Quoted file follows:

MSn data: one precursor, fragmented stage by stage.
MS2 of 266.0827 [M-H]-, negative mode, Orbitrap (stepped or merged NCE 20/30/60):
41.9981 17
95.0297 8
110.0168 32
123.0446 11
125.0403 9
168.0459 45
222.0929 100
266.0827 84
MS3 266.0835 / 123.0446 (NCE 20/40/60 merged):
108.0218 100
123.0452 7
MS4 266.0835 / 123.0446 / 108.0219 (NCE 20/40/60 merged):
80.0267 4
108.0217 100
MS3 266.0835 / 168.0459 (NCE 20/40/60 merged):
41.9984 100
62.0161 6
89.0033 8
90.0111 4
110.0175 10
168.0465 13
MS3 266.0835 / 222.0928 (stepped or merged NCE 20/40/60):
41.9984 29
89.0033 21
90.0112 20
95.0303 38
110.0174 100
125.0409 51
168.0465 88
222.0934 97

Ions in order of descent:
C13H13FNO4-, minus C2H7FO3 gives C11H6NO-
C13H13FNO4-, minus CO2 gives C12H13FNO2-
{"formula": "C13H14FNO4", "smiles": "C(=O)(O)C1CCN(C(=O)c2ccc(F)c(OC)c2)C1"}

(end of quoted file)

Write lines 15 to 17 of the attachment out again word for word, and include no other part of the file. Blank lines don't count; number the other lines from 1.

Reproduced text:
80.0267 4
108.0217 100
MS3 266.0835 / 168.0459 (NCE 20/40/60 merged):